Results of Lymphoma Vaccine Study Prompt Large- Scale Trial

OncologyONCOLOGY Vol 14 No 4
Volume 14
Issue 4

Researchers at the National Cancer Institute (NCI) have reported an antitumor effect in a small group of patients with lymphoma who were vaccinated with an experimental B-cell lymphoma vaccine over a 5-year period. These promising

Researchers at the National Cancer Institute (NCI) have reported an antitumor effect in a small group of patients with lymphoma who were vaccinated with an experimental B-cell lymphoma vaccine over a 5-year period. These promising results have prompted the NCI to launch a large-scale, randomized, phase III clinical trial to definitively test the vaccine.

Vaccination Achieved 75% Complete Remission in Phase II Study

In the phase II study, published in the October 1999 issue of Nature Medicine, 20 patients who had minimal lymphoma or were in chemotherapy-induced first remission were treated with an initial injection of the B-cell lymphoma vaccine, followed by booster shots for 4 months. After 4 years, 18 of the 20 patients remained in complete remission, with no evidence of microscopic disease. Following vaccination, complete molecular remissions were documented, using polymerase chain reaction (PCR) analysis, in 75% of patients.

“Essentially, what we have done is present a tumor protein to patients in such a way that their immune systems recognize it and then destroy any cells bearing that protein,” said Larry W. Kwak, md, phd, a senior investigator in NCI’s Division of Clinical Sciences, and the study’s principal investigator. Kwak said that researchers maximized the likelihood that the vaccine would produce a positive immune response by selecting only newly diagnosed patients.

Vaccine Formation

Researchers created the lymphoma vaccine by fusing tumor cells culled from individual patients to antibody-producing mouse cells, which, in turn, acted as mini-factories, churning out numerous tumor proteins. The proteins were then shed into a tissue culture fluid, from which a particular protein was collected—in this case, a receptor molecule located on the coating of the immune system’s B cells.

The receptor molecule is “exquisitely specific for this type of tumor because it is an immunoglobulin,” Kwak said. “And since it is unique to a given B cell, any tumor derived from the malignant B cell will have this [receptor molecule] marker.” The B-cell lymphoma vaccine mixture also included a highly immunogenic carrier protein and an adjuvant or immune system booster.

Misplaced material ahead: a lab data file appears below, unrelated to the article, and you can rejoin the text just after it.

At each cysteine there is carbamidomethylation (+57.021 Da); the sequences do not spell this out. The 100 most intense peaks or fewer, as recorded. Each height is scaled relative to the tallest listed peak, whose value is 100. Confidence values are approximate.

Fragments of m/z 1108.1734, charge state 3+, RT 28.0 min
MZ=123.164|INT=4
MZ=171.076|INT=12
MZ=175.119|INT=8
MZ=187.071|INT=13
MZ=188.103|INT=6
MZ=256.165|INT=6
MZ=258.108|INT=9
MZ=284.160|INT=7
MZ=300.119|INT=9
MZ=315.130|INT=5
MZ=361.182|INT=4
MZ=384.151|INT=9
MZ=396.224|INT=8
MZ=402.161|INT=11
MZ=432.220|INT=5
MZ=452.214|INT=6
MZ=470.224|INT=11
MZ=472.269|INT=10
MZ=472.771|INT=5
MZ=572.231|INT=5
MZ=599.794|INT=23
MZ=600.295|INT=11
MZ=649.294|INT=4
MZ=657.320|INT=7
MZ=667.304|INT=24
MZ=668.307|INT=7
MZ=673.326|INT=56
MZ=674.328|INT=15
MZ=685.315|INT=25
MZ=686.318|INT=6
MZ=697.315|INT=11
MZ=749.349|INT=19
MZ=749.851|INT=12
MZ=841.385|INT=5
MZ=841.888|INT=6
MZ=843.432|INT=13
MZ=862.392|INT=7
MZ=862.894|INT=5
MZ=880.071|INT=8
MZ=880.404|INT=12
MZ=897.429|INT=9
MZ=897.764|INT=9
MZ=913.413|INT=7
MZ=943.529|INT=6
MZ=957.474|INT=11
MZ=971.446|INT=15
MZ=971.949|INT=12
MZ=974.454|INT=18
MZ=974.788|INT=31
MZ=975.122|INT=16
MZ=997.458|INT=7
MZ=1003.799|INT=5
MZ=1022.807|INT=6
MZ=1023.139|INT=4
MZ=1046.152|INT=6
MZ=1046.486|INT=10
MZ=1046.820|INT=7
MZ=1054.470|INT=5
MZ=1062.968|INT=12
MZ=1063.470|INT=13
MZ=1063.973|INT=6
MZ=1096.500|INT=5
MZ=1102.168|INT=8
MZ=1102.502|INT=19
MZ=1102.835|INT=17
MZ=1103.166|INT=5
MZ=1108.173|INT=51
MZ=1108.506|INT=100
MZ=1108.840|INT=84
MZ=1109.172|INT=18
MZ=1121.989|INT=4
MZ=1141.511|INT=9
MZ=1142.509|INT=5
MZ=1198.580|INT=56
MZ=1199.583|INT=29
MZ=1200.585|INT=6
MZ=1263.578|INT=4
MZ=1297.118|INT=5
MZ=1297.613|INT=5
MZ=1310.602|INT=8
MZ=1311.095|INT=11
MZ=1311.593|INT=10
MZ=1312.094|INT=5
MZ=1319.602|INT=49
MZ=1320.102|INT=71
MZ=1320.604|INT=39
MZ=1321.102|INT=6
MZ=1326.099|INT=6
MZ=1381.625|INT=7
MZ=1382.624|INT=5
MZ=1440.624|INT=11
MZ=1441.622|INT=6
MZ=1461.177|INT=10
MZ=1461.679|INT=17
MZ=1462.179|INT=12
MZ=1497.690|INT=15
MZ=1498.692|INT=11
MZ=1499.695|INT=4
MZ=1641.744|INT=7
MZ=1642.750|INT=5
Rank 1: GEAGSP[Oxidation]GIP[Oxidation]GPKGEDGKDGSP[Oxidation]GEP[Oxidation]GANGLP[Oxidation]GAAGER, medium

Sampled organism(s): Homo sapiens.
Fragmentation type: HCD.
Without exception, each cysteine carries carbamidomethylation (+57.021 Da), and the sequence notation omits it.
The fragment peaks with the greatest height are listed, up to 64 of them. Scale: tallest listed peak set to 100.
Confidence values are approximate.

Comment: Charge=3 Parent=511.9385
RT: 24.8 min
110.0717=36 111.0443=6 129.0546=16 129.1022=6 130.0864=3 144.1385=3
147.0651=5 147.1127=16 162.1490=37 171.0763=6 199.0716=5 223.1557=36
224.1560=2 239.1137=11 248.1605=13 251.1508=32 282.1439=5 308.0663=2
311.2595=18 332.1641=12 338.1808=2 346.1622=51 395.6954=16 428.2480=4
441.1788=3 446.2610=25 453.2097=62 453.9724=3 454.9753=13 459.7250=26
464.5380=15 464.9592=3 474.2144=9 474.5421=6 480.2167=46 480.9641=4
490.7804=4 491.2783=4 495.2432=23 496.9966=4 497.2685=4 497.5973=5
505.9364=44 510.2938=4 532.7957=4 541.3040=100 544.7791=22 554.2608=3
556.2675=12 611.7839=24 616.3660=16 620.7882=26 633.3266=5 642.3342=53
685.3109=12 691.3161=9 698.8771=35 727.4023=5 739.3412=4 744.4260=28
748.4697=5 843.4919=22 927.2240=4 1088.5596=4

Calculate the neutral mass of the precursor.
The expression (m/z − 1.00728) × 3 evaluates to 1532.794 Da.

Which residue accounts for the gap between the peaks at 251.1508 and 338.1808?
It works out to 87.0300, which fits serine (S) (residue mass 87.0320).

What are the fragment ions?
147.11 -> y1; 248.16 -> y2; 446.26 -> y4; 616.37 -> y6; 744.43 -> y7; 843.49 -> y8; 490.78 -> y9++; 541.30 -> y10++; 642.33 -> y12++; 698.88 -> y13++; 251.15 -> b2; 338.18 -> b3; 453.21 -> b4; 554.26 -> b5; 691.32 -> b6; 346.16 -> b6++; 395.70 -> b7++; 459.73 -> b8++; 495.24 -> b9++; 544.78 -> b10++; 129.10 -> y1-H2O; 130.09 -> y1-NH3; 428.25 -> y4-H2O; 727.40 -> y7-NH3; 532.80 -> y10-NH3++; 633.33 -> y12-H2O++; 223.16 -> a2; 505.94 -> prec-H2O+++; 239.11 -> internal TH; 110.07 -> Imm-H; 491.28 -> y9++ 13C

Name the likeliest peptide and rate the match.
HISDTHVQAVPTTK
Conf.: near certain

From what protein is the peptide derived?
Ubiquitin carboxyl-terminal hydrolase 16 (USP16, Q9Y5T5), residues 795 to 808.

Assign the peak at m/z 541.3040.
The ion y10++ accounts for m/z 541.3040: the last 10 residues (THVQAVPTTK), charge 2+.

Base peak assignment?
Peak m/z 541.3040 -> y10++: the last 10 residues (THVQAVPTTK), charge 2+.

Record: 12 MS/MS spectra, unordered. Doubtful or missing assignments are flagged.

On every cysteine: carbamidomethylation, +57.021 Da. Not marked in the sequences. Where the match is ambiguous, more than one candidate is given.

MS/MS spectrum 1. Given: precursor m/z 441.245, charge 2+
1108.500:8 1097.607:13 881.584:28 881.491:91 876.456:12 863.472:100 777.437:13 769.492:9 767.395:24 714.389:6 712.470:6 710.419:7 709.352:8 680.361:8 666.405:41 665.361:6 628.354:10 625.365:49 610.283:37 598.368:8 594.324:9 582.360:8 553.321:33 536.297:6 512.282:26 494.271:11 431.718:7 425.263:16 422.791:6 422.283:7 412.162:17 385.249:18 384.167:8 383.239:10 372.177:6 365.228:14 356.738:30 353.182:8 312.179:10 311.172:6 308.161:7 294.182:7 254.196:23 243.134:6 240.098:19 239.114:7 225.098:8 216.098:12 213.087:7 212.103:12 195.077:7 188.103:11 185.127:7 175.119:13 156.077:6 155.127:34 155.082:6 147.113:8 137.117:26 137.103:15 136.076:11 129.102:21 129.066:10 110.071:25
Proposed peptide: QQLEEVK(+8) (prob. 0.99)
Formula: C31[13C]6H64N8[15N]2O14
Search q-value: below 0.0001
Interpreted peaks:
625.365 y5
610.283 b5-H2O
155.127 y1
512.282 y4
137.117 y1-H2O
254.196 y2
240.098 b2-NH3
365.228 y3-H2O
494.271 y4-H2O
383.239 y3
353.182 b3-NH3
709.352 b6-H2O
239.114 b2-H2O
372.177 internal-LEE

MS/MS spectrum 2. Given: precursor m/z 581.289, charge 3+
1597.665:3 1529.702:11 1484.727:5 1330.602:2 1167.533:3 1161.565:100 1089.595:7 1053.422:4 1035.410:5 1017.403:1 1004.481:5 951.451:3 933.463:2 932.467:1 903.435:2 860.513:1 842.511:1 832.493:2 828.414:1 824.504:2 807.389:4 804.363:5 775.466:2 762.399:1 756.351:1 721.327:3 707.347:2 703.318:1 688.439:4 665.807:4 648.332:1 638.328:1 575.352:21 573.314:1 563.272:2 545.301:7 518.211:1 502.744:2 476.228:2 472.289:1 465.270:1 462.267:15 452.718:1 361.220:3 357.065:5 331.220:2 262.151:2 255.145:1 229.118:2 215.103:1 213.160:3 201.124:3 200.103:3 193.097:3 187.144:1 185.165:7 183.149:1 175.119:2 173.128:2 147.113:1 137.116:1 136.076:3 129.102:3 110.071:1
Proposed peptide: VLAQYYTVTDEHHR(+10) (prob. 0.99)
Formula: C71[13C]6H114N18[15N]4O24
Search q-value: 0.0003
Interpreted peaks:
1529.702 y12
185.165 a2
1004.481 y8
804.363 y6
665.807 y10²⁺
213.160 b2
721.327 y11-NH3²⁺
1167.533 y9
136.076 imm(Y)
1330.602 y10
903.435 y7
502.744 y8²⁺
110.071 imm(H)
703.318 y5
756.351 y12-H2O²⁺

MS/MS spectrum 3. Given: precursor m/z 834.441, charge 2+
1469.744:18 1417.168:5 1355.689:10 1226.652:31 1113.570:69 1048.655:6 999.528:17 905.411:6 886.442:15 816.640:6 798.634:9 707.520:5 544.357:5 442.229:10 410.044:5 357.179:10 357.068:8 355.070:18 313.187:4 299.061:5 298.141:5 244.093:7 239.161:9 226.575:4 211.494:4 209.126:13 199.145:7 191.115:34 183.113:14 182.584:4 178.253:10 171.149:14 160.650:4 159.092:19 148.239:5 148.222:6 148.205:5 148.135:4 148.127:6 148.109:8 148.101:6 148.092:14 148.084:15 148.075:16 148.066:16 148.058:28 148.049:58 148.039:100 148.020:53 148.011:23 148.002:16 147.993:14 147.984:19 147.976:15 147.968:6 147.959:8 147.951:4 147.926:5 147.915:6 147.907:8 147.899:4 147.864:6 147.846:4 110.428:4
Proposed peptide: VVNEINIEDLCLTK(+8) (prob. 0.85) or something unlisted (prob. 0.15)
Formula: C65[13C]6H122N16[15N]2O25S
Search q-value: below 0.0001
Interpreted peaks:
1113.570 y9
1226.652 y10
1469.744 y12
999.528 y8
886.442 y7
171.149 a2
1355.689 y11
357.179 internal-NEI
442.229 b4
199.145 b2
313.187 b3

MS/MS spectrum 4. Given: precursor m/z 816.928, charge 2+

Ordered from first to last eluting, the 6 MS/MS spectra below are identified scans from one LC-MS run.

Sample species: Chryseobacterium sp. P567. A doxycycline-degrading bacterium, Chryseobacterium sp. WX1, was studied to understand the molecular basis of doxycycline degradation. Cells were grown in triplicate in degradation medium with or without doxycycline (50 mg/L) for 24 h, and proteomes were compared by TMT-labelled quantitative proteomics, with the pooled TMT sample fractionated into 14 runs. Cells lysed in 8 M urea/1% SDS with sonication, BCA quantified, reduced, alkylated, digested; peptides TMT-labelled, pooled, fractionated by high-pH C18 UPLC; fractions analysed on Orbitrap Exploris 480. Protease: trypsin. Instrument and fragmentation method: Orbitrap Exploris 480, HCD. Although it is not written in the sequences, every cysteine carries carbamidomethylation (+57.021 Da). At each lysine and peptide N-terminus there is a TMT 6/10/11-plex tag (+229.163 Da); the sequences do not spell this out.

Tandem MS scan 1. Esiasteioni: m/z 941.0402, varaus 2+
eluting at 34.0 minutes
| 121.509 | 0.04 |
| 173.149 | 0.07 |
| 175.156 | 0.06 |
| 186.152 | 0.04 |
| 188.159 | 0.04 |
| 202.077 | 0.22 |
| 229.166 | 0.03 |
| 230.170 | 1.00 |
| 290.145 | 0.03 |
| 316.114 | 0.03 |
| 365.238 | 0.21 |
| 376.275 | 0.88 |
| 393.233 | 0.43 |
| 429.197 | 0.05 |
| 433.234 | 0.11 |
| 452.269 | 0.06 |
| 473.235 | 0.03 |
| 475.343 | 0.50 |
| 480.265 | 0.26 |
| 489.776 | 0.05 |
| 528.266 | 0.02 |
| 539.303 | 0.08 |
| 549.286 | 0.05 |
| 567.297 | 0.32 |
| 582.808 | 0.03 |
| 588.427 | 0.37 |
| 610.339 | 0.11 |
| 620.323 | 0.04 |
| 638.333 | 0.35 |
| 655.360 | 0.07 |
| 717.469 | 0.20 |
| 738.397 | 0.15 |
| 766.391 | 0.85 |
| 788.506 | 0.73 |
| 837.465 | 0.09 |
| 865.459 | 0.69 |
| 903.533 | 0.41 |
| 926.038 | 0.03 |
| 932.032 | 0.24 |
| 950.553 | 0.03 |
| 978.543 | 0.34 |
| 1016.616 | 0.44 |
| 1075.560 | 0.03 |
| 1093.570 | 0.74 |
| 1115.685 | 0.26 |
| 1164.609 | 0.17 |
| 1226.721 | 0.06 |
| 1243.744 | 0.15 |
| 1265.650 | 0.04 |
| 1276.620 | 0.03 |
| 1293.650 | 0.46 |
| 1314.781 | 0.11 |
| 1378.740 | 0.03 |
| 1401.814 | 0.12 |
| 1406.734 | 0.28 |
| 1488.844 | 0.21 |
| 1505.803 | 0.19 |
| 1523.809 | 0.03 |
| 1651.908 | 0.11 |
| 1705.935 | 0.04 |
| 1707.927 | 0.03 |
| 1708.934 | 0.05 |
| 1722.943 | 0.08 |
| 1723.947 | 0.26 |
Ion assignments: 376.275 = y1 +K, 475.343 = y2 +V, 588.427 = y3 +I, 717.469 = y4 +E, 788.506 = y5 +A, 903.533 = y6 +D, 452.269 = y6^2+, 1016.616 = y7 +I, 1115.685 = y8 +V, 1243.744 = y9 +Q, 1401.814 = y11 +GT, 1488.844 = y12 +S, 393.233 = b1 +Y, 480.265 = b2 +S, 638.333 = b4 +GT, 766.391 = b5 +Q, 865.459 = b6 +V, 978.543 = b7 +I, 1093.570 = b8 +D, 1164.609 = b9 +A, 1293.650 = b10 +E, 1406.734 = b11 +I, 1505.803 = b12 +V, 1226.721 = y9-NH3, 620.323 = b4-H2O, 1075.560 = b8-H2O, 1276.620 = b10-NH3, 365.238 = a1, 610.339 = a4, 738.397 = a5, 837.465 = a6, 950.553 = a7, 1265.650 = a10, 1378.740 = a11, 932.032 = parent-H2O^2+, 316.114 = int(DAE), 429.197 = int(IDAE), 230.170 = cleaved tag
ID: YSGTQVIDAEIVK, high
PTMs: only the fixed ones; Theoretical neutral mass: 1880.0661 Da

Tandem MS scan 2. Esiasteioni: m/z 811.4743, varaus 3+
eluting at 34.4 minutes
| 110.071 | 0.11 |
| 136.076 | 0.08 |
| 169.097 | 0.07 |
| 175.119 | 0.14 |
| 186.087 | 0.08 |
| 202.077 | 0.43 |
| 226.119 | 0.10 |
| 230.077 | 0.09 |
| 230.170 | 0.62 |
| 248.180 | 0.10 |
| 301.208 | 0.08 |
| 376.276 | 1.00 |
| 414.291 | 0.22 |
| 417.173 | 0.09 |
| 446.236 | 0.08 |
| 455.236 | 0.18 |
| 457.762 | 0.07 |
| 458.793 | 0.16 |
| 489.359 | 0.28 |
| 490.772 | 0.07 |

PCR Used to Measure the Vaccine’s Effect

Because lymphomas can recur after many years in remission, the phase II study established surrogate end points to measure the vaccine’s success. Using PCR, investigators measured chromosomal or molecular changes in peripheral blood for evidence of residual tumor cells or microscopic disease.

Eleven patients in the phase II study were suitable for molecular analysis. Despite being in complete remission—a common finding in many lymphoma patients whose persistent circulating tumor cells pose an increased risk of relapse—all 11 patients were PCR positive before and at the start of vaccination. However, following vaccination, 8 of the 11 patients converted to PCR negative status, which persisted for an average of 18 months.

Kwak said the long-term clinical importance of these molecular remissions remains to be determined. However, he said, it seems clear that the vaccine either further reduces patient tumor burden beyond that achieved by chemotherapy, or redistributes residual tumor cells to sites other than the peripheral blood, such as the lymph nodes.

Investigators also reported antitumor activity in 19 of the 20 vaccinated patients—specifically, the induction of tumor-specific cytotoxic T cells.

Study Design of Upcoming Pivotal Trial

Researchers at the NCI expect to enroll 390 patients with low-grade follicular lymphoma into the large-scale, randomized, phase III trial. Testing will begin at several clinics in North America and at the Warren G. Magnuson Clinical Center at the National Institutes of Health. Patients in the control arm will receive the carrier protein and granulocyte colony-stimulating factor (Neupogen) to stimulate or boost an immune system response. Two-thirds of the participants will enter the experimental arm of the trial, thereby allowing more patients to obtain the vaccine than the 50% usually given an experimental therapy in clinical trials. Kwak believes this “attractive” tactic will increase the number of trial enrollees.

Kwak expects the trial to last from 6 to 8 years, depending on patient accrual and the vaccine’s continued effectiveness.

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